Blog Categories

Environmental engineering just got cool

Climate change has created a demand for engineers who can help navigate and create a sustainable future. Environmental engineering has emerged as playing a crucial role in the development of sustainable living, and is highly active in the resources sector with the development of sustainable assessment, mining practices and post-extraction restoration.

For Australia and our resource-heavy economy, environmental engineers with masters qualifications are in high demand for their skills in preserving the Australian environment, especially on the government side. In the resources sector,  environmental engineers are hotly contested for innovative solutions to mine efficiently and responsibly.

The need for the modern environmental engineer is broad and traverses many new areas, due to constant innovation in the field. We take a look at the top ten disruptions in environmental engineering.

  1. Hybrid cars: HEVs have been around for a while but it took Elon Musk to take it to the masses. Musk claims that Tesla exists to give the planet a sustainable future and has “zero emissions” of air pollution and CO₂. Yet, environmental engineers at the University of Minnesota claim HEVs cause around 80 per cent greater emissions from coal than driving a gasoline-powered vehicle.
  2. Green certification for buildings: green stars and other markers of rating the environmental impact and efficiency of buildings and homes have changed the way dwellings are built and designed.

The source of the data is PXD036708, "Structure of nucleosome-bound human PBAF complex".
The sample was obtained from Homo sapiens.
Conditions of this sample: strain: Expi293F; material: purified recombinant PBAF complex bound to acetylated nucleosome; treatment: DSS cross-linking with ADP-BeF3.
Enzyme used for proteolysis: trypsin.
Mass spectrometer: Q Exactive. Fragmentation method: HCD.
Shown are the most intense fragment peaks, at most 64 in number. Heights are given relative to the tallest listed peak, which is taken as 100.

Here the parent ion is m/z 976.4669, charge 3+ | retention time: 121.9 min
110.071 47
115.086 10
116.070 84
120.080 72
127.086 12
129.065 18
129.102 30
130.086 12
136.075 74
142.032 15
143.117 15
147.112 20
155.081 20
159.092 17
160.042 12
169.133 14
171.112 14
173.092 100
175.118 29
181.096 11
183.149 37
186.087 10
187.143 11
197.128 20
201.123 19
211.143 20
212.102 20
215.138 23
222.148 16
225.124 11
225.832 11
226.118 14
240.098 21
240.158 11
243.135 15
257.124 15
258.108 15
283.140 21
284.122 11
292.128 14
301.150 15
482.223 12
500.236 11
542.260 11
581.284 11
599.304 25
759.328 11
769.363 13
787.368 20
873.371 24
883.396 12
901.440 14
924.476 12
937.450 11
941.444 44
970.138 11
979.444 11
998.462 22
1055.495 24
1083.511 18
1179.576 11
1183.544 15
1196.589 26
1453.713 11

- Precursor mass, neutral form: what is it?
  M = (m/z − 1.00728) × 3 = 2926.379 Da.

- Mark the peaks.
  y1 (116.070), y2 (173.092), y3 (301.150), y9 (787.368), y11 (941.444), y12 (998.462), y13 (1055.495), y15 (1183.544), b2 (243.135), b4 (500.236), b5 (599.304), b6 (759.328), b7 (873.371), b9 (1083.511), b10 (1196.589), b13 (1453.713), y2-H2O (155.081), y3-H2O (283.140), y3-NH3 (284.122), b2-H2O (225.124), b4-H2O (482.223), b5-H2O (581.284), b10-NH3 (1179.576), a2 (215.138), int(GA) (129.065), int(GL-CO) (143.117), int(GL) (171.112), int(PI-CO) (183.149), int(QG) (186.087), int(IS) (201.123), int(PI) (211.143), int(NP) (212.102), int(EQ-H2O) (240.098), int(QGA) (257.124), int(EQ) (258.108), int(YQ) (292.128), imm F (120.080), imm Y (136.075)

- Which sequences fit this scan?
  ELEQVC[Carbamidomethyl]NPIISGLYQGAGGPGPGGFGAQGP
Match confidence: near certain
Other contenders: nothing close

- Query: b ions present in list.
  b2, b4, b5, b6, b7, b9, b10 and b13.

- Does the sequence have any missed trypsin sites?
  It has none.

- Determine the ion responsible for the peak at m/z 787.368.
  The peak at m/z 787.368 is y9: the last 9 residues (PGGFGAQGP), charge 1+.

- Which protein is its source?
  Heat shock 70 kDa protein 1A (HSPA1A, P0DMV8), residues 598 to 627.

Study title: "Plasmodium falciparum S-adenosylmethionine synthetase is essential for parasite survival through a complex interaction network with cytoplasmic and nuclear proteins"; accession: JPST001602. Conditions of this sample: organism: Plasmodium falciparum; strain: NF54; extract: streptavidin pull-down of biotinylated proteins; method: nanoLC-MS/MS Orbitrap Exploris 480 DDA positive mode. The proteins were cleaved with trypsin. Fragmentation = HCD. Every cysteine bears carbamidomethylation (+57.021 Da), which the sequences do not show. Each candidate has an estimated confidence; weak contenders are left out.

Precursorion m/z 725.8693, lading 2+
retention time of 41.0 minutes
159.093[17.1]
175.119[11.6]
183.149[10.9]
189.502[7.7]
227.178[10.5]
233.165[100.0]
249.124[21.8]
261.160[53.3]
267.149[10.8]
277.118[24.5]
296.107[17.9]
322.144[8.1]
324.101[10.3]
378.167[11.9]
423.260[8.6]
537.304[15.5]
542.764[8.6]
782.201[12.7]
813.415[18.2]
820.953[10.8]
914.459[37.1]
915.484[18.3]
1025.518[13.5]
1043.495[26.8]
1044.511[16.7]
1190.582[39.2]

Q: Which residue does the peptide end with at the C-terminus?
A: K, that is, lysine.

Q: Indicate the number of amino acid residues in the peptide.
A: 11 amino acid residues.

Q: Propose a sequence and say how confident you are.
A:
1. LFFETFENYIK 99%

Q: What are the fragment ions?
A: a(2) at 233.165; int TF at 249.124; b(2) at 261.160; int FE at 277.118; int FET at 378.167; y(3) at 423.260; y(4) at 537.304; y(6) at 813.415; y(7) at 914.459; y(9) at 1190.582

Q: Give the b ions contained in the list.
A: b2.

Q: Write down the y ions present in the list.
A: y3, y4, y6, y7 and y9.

3. High-altitude wind kites: already backed by Google X, this innovation uses kite-like wind turbines attached to tethers to generate wind power at high altitudes.
  4. Agroforestry: environmentally sustainable and efficient land use via management of trees with crops and/or livestock for farmers.
  5. Ultraviolet germicidal irradiation (UVGI): assists in cleaning water, air and surfaces of micro-organisms such as viruses and bacteria.
  6. Ecological Sanitation: the creation of environmentally friendly toilets or latrines that generally require little or no water, and designed for third-world or remote areas to curb disease.
  7. Bioswales: vegetation patches that assist in removing pollutants within bodies of used water before flowing untreated into water or sewer systems.
  8. Biofiltration: the process of passing air or water through microorganisms in order to remove odours and contaminants.
  9. Sewers: the city of Rome still hosts a massive sewer system beneath it that was built in the 7th century BC, providing a template for urban waste disposal.
  10. Aquaducts: the inventive Romans also built a significant network of stone aqueducts to carry water from areas where it was abundant to areas that could suffer if in a drought.

RMIT’s online Master of Engineering (Management) can give you that competitive advantage in an environmentally-sustainable world. Learn more about our leading online programs or speak to one of our expert Student Enrolment Advisors today on 1300 701 171.